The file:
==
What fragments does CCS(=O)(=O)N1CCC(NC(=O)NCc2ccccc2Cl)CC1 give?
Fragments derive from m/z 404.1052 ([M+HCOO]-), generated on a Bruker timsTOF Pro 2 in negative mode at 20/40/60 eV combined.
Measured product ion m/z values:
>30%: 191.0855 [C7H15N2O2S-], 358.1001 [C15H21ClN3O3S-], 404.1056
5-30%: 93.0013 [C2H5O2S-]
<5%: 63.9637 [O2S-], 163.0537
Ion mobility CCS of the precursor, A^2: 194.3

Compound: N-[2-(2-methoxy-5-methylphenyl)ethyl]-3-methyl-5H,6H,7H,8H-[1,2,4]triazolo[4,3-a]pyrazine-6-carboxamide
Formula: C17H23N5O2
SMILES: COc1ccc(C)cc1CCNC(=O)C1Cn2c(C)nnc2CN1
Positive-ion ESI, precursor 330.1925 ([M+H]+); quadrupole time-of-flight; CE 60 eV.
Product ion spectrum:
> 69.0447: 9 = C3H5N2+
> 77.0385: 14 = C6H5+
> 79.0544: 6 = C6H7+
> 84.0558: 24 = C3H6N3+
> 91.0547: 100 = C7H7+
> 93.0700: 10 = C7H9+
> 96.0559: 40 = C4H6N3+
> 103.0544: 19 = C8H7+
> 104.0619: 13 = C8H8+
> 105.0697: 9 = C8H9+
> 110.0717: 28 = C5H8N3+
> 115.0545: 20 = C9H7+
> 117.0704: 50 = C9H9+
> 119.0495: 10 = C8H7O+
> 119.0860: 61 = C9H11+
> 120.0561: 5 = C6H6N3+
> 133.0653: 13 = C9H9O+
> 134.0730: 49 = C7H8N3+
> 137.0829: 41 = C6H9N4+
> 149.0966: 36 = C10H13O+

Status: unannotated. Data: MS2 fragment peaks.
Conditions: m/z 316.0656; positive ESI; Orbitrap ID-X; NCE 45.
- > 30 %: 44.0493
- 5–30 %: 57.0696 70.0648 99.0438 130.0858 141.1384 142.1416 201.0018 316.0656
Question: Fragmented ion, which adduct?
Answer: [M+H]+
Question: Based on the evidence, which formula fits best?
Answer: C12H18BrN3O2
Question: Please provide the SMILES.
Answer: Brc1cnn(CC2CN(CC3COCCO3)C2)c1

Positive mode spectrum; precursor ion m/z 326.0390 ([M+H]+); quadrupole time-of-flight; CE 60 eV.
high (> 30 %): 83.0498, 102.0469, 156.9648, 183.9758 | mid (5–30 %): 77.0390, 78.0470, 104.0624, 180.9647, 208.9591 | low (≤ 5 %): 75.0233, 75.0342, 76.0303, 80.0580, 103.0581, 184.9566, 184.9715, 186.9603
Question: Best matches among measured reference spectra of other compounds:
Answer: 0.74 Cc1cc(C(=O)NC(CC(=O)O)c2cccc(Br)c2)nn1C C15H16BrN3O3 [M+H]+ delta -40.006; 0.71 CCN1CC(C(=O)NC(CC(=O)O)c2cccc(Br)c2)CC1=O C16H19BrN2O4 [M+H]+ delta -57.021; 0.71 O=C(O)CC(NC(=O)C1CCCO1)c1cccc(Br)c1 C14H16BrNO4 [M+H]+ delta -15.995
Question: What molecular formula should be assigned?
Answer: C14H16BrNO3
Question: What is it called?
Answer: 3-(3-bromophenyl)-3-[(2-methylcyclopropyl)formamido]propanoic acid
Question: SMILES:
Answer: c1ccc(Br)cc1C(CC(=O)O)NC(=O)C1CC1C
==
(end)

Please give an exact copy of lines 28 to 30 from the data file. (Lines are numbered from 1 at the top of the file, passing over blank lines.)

> 120.0561: 5 = C6H6N3+
> 133.0653: 13 = C9H9O+
> 134.0730: 49 = C7H8N3+